David Manlove, 16, Inhalants
Last Updated: Thursday November 4, 2021
As told by his parents
When our son, David, was 13 and 14, we discovered he had tried drinking alcohol and smoking pot. We reiterated our rules that alcohol and drug use was unacceptable, and imposed what we felt were appropriate consequences. As parents who spent our teen and young adult years in the late 60's and 70's, we believed that we would know the signs of serious drug use, and thought David's actions were just the experimentation that lots of kids go through. But we were wrong.
When David was 16, we finally came to the realization that David's drug and alcohol use had escalated. We sought professional treatment for David at a local drug and alcohol treatment facility. While tentative at first, Dave did well in the program. He attended therapy faithfully, participated fully in discussions, publicly acknowledged that he was struggling with addiction, and began participating in Twelve-Step meetings.
By the time school ended in early June, David was looking forward to the summer. He found a job, earning money to buy a car and trying to win back some of our trust. But his continued desire to get high was very powerful, more powerful than we knew, and more importantly than he knew himself. In fact, months earlier, David had discovered he could get high by inhaling the propellant from computer duster and the chemical would not show up on drug screens routinely administered by the treatment facility. We had a suspicion that he was inhaling computer duster. When confronted about it, he denied it vehemently, declared that he knew how dangerous it was, and vowed that he would never do something so stupid.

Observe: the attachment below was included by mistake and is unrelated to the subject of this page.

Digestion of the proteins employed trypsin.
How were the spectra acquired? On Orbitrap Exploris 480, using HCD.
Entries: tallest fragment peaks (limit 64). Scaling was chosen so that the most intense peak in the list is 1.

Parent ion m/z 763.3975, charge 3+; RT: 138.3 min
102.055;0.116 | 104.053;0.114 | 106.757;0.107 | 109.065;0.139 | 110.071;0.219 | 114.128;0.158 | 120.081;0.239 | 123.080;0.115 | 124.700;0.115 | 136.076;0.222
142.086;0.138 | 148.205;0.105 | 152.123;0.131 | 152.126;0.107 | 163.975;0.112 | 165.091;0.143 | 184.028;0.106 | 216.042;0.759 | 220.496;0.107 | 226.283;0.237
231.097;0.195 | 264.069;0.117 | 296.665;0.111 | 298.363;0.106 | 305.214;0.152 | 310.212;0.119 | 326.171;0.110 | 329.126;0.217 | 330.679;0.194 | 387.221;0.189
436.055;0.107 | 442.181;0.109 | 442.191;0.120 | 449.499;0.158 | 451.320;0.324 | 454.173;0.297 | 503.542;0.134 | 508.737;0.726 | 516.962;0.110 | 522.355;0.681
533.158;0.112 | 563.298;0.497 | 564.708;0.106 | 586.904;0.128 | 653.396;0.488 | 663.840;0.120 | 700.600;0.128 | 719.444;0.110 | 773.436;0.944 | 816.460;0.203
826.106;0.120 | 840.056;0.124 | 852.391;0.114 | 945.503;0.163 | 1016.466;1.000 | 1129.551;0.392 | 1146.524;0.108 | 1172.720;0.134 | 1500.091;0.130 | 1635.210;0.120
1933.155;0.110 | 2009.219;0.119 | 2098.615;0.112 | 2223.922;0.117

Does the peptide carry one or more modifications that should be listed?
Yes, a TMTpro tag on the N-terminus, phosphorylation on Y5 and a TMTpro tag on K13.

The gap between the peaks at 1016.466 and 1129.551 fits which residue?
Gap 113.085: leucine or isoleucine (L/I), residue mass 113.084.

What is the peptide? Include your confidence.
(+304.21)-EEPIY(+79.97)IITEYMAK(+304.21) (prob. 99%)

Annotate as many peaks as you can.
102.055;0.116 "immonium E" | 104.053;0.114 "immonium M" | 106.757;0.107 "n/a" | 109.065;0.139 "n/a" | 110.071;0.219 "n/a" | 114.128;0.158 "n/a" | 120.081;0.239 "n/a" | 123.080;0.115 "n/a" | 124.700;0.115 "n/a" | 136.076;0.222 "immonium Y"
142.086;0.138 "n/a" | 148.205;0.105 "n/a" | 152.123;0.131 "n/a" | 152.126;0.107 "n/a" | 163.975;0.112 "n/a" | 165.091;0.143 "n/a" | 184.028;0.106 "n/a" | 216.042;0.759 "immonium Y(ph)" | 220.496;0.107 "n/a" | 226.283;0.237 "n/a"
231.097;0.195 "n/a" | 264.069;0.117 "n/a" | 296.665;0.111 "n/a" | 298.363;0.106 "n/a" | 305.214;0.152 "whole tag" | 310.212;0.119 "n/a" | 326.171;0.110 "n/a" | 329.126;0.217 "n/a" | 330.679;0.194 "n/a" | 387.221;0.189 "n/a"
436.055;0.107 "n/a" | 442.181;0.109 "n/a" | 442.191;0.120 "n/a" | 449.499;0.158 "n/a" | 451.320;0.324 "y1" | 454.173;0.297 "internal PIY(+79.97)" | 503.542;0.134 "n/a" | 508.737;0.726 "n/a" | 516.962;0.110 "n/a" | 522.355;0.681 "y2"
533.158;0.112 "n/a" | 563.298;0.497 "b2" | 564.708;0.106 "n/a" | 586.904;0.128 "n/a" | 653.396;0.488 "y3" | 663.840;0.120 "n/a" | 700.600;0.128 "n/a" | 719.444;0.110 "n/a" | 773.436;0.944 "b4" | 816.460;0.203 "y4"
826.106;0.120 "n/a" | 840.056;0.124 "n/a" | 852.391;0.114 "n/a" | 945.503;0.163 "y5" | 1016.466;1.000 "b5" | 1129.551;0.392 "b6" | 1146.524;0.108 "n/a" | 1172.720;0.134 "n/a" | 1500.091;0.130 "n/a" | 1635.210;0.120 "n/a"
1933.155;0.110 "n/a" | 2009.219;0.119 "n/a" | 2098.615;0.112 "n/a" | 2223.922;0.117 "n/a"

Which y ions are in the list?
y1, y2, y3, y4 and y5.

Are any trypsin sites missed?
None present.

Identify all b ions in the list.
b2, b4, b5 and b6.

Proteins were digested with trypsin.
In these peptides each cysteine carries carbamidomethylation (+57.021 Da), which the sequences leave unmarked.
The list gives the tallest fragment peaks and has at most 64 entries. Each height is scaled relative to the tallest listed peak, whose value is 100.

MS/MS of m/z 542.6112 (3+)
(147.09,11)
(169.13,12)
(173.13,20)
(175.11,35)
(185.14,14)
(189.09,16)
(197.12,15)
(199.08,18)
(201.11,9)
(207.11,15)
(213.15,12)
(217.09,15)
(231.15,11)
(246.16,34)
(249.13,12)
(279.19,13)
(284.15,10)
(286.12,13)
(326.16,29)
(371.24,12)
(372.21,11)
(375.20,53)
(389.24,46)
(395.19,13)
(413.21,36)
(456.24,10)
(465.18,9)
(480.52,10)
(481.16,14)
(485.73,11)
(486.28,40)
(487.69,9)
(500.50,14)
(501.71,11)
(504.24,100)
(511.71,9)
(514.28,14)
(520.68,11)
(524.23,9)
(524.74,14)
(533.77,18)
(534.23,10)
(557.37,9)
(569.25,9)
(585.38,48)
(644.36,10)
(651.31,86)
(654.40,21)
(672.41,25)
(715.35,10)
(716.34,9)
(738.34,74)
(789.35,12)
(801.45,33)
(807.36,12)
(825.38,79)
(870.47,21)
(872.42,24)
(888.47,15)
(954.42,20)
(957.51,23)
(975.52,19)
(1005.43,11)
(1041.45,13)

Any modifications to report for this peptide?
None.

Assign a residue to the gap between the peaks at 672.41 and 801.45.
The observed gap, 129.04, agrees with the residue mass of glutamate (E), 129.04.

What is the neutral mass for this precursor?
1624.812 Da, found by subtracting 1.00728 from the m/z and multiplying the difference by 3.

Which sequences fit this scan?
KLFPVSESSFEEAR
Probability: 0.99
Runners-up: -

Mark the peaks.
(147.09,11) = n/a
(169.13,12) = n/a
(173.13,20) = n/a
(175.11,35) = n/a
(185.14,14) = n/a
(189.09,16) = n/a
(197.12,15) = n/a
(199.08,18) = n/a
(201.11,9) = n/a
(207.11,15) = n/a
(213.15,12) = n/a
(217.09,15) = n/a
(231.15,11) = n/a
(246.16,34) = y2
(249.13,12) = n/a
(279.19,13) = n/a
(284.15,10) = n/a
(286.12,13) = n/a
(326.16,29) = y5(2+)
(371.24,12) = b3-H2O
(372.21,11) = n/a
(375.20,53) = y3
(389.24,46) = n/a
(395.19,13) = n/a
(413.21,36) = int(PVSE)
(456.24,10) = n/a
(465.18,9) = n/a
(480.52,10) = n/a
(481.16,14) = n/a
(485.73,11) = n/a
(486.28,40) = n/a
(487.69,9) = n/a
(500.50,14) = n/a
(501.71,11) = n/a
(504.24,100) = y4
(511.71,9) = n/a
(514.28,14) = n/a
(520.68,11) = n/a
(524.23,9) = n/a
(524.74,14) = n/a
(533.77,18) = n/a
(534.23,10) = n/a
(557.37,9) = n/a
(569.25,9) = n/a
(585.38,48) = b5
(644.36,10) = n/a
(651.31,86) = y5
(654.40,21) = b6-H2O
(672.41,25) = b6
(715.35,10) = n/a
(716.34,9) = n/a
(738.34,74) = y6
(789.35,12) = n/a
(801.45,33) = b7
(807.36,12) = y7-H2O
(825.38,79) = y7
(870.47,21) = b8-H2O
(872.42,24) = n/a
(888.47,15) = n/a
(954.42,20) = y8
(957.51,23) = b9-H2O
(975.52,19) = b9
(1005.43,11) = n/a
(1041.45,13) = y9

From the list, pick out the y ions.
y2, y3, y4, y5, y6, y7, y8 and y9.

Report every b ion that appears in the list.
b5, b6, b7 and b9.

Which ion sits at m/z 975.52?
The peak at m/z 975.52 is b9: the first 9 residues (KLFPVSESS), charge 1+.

On a beautiful, warm, sunny Saturday the second week in June, he got up early, mowed the lawn and asked if he could go out with friends. He ended up at the home of a friend, swimming in their backyard pool. At lunch, the girls went into the house to eat but David and another boy said they wanted to go to a nearby fast food place. Instead, they went to a drug store and bought a can of computer duster.
The boys returned, got back into the pool and began inhaling the propellant from the computer duster while standing in the pool's shallow end. In order to intensify the high, David began diving underwater while inhaling the propellant. However, after the third or fourth time, he didn't come back up. At first, the kids thought he was just fooling around, but after a minute, they realized something was wrong. His friend pulled David out of the water while the girls ran for help. Paramedics arrived within minutes and began desperate attempts to revive him. They rushed him to a nearby hospital while continuing CPR. However, the toxic chemical in the propellant had frozen David's lungs and interrupted the electrical activity of his heart, putting him into cardiac arrest. After almost an hour of life-saving efforts, after being told by the emergency room doctor that they had done everything they could, we did one of the hardest things a parent will ever do - we asked the team to stop, and they did.
A couple weeks before his death, after we confronted him about our suspicions that he was inhaling computer duster, we asked him, "David, where are you going with all this? What are you doing with your life?" With all the earnestness of his 16 years, he replied, "I want to be a doctor like my grandfather. I want to make a difference." In sharing his story, we believe David is making a difference.